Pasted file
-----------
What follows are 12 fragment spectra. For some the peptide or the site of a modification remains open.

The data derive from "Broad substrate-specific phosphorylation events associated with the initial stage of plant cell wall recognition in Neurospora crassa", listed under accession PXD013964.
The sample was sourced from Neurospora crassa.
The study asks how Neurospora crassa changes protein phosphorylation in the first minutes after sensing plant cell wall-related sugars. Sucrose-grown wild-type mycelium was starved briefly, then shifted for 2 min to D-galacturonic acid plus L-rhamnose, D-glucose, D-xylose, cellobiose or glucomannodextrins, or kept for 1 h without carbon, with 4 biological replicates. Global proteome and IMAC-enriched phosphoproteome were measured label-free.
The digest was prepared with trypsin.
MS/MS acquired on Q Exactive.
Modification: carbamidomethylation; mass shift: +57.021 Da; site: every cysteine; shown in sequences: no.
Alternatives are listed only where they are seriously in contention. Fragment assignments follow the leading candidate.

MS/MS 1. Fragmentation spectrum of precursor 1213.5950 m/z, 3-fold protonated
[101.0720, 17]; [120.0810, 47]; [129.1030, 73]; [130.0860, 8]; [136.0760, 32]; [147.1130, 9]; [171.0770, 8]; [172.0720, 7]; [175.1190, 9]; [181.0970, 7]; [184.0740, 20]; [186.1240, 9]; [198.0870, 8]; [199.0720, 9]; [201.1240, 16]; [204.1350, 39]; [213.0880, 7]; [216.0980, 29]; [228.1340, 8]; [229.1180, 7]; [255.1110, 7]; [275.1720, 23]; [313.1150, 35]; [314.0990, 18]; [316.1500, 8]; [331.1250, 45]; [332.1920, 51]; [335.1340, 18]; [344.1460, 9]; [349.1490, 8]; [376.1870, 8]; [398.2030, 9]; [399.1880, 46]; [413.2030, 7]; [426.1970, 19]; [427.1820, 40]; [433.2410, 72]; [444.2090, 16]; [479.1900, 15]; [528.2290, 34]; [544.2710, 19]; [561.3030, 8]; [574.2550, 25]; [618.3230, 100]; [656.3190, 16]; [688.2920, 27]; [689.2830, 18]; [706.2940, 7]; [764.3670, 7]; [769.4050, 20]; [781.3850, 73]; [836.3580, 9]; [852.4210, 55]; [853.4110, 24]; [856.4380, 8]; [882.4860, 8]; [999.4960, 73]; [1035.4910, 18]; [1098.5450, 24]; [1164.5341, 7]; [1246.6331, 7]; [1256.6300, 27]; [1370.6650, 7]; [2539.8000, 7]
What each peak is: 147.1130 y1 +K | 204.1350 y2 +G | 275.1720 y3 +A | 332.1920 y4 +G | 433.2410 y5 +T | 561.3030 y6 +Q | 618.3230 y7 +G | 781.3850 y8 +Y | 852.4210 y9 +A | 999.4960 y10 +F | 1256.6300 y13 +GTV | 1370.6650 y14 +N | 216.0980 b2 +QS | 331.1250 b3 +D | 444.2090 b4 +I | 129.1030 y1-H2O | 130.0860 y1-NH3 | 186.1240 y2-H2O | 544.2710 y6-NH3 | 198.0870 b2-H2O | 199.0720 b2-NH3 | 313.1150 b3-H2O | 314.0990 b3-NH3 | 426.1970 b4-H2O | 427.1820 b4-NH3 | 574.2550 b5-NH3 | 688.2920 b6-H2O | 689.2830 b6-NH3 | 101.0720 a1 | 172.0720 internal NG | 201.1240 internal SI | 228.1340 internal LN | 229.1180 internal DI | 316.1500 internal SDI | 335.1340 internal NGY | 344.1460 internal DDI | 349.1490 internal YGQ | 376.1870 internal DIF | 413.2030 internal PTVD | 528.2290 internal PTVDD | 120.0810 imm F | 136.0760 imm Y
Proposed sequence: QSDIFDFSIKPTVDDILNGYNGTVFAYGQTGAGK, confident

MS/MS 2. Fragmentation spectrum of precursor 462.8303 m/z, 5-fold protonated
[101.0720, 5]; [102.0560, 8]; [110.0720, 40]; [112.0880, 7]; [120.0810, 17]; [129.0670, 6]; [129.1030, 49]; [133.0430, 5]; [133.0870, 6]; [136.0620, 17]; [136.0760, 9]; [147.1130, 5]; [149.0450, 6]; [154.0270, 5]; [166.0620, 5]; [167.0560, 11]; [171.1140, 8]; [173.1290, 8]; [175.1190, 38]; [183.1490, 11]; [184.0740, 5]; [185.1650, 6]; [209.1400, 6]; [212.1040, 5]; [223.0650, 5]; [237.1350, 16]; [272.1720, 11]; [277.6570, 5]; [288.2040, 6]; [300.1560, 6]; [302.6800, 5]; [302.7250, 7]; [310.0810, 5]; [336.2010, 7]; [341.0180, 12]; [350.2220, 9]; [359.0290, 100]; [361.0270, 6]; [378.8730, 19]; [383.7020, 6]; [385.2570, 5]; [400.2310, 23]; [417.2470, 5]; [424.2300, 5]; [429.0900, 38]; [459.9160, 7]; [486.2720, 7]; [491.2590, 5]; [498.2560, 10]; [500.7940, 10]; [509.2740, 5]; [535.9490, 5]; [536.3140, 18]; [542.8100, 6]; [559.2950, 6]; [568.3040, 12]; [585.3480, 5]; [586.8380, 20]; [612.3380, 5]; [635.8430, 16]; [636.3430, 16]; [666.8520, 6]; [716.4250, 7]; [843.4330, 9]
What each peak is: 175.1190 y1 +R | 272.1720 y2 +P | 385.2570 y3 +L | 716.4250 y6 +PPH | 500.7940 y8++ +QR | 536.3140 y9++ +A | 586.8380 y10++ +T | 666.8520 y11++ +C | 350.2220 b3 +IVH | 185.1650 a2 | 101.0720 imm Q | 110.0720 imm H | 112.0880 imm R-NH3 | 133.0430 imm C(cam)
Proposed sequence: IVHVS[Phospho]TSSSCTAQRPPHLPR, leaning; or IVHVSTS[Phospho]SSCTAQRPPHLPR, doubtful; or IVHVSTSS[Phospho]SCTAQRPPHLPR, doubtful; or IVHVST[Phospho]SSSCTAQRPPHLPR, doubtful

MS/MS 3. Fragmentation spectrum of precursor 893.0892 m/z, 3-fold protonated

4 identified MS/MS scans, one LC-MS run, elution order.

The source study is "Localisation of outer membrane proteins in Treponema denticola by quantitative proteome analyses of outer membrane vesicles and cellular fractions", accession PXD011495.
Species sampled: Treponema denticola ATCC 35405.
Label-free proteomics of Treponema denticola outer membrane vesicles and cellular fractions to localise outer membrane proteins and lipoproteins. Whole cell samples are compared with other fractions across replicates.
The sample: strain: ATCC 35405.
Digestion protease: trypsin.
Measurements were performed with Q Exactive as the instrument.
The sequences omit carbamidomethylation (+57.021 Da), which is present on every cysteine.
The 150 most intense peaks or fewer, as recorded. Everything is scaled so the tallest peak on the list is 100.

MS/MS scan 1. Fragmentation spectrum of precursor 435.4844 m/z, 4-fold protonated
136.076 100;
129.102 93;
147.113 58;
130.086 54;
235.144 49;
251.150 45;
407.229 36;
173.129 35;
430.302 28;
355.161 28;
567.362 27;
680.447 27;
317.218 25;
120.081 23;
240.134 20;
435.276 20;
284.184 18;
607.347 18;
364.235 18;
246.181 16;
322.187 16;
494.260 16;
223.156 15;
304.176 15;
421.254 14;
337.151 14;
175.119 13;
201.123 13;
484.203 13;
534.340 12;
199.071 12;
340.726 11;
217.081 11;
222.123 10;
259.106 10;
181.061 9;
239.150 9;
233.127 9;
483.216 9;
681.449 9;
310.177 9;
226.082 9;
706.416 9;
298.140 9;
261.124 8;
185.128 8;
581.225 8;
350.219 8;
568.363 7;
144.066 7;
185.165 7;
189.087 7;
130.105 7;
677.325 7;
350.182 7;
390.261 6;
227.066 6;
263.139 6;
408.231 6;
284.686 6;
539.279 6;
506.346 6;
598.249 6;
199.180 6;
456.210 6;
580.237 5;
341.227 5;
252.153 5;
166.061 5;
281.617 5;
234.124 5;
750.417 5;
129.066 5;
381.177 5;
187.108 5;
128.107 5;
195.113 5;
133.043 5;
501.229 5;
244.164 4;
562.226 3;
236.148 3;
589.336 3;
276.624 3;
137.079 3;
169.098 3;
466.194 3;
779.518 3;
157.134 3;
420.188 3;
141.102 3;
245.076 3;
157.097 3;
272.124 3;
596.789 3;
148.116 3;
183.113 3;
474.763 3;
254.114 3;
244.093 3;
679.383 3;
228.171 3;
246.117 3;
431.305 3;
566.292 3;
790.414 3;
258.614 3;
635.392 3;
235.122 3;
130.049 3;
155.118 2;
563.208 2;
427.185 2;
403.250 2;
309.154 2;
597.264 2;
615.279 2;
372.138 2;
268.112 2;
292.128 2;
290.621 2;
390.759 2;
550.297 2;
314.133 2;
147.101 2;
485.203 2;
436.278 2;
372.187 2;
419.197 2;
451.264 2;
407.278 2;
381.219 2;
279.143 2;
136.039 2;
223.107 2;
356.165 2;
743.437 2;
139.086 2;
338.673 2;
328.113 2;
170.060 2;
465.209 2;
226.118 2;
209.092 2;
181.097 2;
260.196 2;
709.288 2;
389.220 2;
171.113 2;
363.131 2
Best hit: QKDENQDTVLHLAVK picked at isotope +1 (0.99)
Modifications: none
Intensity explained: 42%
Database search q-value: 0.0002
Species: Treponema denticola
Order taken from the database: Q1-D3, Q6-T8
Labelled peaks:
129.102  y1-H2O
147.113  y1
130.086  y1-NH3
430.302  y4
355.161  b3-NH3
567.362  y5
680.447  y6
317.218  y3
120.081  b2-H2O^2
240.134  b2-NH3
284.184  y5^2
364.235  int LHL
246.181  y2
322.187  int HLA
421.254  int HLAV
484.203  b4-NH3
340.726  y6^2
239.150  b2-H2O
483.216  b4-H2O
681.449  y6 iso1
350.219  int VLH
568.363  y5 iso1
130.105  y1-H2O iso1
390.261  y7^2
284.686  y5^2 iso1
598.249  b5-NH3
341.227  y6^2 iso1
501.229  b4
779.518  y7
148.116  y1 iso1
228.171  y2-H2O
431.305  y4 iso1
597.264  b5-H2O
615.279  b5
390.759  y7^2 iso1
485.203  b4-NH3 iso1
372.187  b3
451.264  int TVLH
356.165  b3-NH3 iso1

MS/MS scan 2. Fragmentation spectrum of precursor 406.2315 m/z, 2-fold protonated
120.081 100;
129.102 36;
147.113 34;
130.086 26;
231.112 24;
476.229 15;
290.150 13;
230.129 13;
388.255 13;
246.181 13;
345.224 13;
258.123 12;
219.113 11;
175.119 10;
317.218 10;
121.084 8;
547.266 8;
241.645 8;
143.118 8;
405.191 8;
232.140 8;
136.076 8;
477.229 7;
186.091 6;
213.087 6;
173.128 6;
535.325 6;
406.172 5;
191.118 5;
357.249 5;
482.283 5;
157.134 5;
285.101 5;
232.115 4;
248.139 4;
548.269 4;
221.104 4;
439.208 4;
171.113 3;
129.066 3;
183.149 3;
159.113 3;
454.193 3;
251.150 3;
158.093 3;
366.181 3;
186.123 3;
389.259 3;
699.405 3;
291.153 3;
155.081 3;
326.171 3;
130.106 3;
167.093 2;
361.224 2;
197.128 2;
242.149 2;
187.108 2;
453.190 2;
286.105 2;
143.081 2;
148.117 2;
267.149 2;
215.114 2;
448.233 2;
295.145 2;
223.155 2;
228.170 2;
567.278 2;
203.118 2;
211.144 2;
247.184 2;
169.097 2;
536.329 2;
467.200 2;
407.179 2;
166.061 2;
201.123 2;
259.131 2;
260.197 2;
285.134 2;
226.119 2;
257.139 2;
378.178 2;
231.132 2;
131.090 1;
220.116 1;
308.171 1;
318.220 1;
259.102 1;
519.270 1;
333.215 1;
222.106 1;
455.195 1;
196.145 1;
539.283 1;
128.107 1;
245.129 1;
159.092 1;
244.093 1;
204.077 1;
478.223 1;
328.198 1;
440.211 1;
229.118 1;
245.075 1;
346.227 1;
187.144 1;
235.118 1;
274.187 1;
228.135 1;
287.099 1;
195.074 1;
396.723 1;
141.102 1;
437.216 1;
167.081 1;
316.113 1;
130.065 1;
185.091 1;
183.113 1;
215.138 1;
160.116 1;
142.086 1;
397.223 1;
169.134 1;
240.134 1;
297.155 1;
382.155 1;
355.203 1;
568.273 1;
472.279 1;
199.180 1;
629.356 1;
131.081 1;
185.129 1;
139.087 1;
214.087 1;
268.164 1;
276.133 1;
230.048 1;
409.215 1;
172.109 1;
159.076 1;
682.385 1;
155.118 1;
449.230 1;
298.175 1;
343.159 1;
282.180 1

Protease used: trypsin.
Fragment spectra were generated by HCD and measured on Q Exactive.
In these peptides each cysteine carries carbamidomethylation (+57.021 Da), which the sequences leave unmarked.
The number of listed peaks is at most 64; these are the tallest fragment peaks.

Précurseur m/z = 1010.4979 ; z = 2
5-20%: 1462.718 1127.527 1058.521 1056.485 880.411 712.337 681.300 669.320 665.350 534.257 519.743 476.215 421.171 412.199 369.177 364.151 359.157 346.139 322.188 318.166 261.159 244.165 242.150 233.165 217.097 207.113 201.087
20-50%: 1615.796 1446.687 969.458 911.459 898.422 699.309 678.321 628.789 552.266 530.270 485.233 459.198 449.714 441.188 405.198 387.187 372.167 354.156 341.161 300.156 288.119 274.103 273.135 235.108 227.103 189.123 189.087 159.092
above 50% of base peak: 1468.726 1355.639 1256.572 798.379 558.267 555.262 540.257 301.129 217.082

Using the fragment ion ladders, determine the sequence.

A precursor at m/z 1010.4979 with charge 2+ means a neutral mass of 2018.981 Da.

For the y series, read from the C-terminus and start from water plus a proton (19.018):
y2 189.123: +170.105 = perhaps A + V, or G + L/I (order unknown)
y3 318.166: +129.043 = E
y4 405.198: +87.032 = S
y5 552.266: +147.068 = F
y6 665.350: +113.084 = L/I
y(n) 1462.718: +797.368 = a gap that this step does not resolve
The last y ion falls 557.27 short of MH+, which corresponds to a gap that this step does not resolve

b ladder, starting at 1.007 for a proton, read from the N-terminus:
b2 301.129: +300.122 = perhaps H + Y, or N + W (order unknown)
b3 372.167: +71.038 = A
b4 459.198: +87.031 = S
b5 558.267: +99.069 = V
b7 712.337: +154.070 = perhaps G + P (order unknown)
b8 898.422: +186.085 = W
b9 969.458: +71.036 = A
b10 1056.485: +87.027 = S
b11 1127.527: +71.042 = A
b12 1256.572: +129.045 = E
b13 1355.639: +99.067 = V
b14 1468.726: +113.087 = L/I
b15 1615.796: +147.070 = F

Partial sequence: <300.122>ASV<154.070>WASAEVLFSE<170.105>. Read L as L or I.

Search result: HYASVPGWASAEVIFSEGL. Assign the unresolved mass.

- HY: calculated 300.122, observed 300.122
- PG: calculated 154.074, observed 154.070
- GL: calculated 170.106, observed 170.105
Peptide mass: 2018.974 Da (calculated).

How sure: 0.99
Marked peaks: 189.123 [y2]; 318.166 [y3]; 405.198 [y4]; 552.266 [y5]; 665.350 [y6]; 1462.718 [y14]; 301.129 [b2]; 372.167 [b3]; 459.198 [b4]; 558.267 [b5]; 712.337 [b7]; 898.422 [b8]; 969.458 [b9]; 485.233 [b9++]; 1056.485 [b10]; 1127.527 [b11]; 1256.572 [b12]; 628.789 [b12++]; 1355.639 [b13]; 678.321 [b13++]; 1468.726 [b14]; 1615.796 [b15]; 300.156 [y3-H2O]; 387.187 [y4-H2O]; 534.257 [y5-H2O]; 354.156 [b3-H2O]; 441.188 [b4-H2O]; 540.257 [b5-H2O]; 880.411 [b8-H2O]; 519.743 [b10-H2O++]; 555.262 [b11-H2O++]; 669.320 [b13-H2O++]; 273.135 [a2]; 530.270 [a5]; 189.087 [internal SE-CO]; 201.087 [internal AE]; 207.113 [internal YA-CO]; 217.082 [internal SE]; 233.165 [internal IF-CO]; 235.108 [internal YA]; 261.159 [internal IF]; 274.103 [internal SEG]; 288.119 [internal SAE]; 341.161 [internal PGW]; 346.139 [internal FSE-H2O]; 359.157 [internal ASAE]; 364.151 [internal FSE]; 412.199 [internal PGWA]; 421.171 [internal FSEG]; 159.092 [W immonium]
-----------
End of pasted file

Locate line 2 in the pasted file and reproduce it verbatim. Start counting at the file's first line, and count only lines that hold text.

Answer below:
The data derive from "Broad substrate-specific phosphorylation events associated with the initial stage of plant cell wall recognition in Neurospora crassa", listed under accession PXD013964.